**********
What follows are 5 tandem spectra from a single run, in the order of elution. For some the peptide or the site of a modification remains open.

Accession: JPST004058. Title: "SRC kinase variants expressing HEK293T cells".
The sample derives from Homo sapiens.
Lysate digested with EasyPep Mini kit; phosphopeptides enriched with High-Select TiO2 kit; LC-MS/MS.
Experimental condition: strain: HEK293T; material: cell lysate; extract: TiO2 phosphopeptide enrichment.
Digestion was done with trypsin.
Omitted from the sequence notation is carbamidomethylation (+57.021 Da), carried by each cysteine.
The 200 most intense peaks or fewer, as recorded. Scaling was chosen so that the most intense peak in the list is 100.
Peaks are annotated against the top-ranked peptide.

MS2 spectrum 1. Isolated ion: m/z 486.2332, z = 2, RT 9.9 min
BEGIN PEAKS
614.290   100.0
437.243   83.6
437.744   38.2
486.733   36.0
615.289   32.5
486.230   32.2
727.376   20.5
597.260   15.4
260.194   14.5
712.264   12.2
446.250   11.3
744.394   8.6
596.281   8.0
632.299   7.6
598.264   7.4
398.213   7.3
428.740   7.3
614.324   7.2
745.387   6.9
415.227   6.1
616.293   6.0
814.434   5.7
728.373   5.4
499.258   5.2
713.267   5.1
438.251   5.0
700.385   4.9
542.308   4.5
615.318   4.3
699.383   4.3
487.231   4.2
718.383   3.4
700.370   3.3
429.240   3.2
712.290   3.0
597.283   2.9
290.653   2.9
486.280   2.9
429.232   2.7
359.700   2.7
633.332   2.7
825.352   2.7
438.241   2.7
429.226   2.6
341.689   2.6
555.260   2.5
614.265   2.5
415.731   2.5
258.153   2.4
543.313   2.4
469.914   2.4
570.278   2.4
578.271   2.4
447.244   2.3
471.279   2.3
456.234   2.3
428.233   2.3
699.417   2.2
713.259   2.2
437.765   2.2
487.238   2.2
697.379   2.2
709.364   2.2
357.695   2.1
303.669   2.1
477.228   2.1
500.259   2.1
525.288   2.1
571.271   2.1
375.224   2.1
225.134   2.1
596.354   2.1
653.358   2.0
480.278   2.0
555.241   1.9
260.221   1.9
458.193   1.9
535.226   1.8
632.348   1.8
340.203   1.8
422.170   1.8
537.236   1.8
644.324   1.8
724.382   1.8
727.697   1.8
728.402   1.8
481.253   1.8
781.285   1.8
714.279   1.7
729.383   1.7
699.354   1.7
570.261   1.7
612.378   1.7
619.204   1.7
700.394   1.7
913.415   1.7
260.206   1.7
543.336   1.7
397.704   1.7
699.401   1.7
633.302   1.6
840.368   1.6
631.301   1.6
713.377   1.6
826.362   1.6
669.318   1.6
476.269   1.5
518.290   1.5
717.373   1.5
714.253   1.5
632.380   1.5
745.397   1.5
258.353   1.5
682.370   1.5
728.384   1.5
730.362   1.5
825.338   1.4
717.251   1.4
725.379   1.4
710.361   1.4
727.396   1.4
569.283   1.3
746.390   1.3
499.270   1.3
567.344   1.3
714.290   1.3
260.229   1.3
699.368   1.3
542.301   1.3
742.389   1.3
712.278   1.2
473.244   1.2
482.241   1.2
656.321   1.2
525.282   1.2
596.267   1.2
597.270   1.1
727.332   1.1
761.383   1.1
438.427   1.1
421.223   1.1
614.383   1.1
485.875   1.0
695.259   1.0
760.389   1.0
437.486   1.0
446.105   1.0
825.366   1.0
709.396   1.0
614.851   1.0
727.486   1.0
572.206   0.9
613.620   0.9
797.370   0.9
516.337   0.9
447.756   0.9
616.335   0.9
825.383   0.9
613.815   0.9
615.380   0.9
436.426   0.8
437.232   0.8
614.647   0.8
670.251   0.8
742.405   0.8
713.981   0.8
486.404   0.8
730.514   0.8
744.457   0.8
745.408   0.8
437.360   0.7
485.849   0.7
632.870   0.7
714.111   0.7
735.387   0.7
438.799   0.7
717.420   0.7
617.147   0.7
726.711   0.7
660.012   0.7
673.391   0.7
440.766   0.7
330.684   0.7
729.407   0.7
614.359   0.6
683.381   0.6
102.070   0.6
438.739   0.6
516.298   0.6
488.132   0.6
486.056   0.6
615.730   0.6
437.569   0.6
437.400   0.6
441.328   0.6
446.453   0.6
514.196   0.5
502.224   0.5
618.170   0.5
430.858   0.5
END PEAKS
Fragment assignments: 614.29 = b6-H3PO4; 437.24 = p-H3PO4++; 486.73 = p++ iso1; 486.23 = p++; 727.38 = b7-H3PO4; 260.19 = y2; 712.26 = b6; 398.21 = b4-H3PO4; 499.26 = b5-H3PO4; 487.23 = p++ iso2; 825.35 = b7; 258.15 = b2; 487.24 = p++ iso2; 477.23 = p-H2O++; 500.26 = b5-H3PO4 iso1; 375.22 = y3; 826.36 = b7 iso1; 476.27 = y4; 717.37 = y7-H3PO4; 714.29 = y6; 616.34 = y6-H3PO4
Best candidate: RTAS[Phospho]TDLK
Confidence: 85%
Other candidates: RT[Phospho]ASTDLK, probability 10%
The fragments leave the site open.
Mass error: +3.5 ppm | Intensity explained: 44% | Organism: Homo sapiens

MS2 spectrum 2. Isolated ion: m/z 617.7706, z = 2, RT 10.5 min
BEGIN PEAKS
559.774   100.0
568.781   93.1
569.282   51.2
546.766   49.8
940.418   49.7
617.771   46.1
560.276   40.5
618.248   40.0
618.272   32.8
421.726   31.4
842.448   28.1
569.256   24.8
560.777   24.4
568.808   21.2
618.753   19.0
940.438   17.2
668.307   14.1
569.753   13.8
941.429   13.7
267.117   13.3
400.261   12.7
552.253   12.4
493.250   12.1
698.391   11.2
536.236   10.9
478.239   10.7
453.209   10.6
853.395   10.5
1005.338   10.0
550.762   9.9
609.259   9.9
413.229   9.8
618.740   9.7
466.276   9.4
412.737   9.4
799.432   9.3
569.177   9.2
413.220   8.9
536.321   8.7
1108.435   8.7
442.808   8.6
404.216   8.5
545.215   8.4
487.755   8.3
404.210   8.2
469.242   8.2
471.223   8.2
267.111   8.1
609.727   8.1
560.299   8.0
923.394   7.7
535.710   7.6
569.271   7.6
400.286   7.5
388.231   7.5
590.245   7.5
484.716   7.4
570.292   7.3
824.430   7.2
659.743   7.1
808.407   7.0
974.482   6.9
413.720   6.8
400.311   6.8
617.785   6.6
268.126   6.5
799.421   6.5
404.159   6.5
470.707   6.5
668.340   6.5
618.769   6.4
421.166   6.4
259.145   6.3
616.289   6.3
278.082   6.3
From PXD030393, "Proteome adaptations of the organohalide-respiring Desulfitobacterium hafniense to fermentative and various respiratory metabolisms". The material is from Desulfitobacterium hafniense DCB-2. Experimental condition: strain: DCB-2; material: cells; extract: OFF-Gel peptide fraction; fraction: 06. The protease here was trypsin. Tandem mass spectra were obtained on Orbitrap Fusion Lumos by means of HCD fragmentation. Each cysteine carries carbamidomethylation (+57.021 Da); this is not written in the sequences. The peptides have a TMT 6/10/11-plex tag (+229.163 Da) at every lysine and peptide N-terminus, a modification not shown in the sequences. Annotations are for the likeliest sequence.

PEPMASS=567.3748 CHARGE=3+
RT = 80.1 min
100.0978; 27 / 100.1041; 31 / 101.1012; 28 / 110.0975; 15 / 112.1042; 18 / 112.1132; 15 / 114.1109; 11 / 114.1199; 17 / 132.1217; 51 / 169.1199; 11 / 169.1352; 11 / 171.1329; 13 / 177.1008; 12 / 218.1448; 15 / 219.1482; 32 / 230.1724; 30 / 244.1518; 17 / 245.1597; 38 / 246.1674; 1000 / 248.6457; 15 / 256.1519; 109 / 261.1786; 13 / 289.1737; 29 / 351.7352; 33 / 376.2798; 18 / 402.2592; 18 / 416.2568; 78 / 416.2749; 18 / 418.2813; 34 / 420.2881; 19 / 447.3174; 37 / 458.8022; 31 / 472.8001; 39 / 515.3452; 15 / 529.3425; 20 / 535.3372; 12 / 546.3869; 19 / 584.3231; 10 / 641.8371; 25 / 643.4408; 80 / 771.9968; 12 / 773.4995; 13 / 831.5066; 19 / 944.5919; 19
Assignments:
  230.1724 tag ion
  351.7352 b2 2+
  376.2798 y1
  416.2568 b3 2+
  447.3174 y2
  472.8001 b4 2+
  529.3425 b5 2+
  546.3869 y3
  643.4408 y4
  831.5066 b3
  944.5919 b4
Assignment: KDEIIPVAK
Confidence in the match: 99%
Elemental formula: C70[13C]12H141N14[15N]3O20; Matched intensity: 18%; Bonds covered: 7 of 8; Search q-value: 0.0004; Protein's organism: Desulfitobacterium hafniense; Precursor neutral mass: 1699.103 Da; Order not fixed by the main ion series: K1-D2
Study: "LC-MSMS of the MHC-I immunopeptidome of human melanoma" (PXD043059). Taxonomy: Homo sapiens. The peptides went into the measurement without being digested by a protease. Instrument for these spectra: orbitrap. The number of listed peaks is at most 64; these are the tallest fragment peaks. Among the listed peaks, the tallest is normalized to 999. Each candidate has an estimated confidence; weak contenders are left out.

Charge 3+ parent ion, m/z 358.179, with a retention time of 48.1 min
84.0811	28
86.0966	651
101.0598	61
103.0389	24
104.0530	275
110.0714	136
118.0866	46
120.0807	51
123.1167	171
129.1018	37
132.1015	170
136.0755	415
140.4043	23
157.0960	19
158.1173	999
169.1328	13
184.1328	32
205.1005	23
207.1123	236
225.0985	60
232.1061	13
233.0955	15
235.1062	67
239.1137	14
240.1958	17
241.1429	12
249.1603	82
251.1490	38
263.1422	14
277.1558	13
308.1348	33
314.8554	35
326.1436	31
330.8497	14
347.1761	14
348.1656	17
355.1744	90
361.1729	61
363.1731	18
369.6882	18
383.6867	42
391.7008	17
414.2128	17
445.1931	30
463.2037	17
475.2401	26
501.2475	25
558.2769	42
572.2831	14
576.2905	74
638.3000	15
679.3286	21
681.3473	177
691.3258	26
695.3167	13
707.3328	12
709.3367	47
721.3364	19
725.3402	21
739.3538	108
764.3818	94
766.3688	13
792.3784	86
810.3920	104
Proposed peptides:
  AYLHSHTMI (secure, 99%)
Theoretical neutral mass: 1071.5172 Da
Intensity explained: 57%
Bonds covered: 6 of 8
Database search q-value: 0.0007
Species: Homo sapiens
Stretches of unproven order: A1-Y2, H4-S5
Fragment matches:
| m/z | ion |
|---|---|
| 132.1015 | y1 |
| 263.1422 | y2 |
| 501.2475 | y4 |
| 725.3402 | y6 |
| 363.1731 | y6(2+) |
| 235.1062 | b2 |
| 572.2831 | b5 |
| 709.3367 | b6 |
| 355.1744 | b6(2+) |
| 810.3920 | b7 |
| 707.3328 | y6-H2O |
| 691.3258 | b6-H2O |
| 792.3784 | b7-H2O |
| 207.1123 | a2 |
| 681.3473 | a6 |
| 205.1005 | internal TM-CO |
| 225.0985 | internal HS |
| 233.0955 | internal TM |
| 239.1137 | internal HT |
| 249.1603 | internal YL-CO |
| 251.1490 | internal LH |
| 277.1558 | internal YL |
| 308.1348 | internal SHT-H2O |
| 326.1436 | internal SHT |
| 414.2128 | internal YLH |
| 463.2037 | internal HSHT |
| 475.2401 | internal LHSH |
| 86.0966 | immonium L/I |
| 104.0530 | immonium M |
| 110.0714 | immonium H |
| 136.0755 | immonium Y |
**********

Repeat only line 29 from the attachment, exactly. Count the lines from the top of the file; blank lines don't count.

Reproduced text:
614.324   7.2